The FDA Antiviral Drugs Advisory Committee voted last week on whether to approve the HCV protease inhibitor telaprevir (Incivek) for those people suffering from genotype 1 chronic hepatitis C. They voted unanimously (18-0) in favor of the drug. However, the drug is also linked to the rare skin disease Stevens-Johnson syndrome (SJS).
Now that drug makers have come up with direct-acting antiviral drugs agents that target Hepatitis C in its different stages, it is expected that this move could become a revolutionary step in the treatment of the disease. While these drugs will start out being used in combination with treatments that are already in use, including pegylated interferon plus ribavirin, the other combinations are still being studied.
In the first line of new drugs, drug makers are promoting 2 HCV protease inhibitors, which are Vertex’s telaprevir (brand name Incivek) and Merck’s boceprevir (Victrelis). The telaprevir was approved for this use on April 28 unanimously. The committee had already given another unanimous vote for the drug boceprevir the day before. The vote was unanimous regardless of the increased risk of patients developing SJS.
The committee reached its decision by reviewing clinical trial data. The clinical trial information on teleprevir showed that “combining telaprevir with pegylated interferon/ribavirin produced a higher cure rate in less time than standard therapy alone.”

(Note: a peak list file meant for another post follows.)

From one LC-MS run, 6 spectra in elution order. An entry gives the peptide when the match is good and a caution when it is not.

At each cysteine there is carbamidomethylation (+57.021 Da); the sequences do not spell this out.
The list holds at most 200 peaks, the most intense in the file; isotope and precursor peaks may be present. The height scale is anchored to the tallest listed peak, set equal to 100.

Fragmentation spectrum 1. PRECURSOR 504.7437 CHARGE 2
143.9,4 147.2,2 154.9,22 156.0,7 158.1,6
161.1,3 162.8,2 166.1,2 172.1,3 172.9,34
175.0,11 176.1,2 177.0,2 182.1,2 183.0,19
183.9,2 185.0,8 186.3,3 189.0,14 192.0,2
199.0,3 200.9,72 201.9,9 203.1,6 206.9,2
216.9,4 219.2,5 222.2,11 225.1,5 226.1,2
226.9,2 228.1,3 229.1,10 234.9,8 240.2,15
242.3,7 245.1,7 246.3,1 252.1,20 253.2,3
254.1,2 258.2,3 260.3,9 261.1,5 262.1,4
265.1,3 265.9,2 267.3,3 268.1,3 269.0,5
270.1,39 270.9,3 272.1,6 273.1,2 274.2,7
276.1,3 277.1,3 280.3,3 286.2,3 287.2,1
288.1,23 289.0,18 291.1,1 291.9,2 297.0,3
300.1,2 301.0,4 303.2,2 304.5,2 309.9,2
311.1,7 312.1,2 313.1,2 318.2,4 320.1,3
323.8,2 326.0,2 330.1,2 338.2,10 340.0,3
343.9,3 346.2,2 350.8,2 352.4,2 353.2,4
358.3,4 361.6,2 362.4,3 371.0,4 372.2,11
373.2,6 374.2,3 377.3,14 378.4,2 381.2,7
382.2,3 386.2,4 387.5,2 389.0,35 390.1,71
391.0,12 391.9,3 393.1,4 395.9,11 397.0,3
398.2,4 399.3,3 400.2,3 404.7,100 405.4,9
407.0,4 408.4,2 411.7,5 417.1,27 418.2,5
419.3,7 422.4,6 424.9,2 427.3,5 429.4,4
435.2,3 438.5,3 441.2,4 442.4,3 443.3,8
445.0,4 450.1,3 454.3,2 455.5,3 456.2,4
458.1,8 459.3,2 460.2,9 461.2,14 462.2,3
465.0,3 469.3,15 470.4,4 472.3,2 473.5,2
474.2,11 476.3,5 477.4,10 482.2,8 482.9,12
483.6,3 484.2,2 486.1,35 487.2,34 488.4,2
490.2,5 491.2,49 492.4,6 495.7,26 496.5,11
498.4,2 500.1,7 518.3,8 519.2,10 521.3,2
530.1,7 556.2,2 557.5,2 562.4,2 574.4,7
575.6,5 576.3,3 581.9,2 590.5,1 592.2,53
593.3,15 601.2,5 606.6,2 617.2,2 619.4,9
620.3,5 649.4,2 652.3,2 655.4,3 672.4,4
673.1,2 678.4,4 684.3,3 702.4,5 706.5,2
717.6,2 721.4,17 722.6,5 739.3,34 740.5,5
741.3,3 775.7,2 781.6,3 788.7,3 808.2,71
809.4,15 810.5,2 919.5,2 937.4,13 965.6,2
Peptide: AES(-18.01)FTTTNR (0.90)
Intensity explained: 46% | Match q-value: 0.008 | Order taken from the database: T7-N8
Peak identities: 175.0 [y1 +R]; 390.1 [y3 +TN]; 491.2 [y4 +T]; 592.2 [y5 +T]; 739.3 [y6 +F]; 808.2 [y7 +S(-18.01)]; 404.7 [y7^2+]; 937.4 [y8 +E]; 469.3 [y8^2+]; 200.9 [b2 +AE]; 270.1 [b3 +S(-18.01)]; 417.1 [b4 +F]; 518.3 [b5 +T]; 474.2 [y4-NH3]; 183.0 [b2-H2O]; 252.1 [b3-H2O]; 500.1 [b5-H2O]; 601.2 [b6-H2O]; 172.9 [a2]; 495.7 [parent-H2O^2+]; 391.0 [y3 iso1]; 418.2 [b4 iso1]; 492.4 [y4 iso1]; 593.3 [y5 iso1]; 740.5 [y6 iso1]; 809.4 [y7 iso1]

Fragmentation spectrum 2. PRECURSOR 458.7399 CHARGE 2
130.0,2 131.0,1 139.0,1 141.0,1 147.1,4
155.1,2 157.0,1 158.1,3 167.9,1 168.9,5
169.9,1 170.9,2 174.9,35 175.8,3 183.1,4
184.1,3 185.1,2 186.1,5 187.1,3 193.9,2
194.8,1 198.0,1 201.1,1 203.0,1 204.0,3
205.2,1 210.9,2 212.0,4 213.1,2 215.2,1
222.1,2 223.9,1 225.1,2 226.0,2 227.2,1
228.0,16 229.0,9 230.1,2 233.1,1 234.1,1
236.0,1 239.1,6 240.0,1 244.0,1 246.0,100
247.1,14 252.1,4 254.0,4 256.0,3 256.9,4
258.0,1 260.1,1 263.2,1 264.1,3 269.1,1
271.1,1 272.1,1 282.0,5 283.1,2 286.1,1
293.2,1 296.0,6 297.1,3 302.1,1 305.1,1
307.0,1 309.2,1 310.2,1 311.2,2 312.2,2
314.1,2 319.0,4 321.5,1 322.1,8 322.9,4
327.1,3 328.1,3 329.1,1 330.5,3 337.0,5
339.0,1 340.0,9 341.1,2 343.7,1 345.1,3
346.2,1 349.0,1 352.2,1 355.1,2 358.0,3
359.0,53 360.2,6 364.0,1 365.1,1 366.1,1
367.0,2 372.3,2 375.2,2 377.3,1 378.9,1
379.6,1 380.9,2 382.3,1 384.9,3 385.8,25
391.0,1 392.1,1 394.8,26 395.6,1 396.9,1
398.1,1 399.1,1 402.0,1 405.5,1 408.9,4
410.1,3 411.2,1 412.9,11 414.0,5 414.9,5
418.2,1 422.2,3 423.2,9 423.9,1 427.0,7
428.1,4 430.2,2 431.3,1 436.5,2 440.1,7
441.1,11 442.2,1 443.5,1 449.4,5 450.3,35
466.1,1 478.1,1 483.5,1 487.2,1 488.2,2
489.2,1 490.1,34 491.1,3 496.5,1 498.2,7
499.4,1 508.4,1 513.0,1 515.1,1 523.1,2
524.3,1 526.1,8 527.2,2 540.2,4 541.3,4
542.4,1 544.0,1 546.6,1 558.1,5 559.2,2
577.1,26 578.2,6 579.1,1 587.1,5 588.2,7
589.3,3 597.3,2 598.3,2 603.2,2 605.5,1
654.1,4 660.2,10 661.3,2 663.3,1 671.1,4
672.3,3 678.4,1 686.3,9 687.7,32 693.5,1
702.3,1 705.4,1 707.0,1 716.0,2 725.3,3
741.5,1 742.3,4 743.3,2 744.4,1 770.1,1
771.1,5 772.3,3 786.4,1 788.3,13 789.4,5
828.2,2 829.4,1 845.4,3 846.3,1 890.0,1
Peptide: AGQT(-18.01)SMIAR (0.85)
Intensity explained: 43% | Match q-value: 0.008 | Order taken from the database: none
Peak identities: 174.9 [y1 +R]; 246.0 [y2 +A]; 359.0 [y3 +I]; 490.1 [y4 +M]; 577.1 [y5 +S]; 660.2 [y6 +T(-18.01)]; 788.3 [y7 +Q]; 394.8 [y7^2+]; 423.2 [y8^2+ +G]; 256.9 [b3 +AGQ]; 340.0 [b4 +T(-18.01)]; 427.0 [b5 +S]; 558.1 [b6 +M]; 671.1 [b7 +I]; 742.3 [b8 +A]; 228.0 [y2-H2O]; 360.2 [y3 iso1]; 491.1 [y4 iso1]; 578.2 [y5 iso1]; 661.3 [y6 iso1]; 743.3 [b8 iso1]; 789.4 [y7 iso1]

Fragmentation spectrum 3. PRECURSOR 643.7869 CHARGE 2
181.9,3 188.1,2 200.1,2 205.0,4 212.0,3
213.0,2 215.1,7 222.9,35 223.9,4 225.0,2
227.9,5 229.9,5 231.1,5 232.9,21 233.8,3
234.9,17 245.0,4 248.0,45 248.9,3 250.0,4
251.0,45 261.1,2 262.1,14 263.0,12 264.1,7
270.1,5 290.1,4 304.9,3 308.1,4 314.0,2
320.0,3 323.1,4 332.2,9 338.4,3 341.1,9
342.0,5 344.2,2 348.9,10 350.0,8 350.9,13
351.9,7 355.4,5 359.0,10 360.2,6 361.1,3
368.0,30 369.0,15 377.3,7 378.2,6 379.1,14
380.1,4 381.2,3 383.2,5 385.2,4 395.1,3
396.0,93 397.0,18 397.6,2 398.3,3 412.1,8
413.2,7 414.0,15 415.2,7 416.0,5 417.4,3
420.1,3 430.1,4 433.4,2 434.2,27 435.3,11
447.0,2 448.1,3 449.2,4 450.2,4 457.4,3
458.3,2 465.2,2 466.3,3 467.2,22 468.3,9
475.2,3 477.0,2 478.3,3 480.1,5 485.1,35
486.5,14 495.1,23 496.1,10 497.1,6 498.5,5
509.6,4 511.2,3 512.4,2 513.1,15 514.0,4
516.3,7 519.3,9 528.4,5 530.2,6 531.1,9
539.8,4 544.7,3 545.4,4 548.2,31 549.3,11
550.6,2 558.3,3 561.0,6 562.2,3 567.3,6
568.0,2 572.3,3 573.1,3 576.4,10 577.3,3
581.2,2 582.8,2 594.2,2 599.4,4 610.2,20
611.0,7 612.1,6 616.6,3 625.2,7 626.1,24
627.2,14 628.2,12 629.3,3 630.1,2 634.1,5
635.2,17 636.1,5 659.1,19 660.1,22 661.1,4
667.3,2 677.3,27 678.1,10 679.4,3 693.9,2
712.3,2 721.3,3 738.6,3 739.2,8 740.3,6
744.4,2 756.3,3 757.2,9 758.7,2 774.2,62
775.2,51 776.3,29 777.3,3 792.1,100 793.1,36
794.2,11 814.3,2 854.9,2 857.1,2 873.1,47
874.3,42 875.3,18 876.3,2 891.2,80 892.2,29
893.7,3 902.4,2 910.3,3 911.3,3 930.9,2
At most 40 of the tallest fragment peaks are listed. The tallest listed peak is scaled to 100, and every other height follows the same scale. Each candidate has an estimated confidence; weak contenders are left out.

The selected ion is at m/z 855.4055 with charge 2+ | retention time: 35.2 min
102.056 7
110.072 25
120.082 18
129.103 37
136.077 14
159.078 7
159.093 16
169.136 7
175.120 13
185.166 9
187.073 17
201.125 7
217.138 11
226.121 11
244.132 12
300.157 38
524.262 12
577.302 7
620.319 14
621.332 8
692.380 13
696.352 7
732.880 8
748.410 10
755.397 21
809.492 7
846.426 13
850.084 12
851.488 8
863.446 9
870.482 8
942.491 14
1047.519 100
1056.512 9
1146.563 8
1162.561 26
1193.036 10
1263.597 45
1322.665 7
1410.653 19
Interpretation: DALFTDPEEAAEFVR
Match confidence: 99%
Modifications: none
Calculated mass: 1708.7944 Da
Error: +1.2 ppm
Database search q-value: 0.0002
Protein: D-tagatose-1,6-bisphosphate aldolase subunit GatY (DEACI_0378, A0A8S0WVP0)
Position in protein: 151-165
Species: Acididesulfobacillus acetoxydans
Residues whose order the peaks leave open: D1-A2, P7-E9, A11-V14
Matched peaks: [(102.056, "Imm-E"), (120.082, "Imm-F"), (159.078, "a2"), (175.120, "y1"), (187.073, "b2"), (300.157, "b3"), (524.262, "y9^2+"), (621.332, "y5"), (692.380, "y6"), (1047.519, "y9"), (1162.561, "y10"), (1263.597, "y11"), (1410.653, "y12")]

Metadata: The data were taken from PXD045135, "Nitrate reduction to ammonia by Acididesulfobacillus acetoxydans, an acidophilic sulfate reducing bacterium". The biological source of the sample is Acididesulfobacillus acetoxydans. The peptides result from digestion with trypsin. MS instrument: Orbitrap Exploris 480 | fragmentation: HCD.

For the hard-to-treat Hep C patients (even the patients with HCV genetype 1), this improvement is significant and will be a boon to those patients who are suffering from cirrhosis of the liver and patients who didn’t respond well to previous courses of interferon-based therapy. However, the fact that teleprevir comes with an SJS warning could leave some patients susceptible to the disease.
If you or someone you love develops SJS after taking teleprevir, contact attorney Greg Jones today for a free consultation. I am an experienced SJS attorney and I will fight hard to help you recover money for your pain and suffering.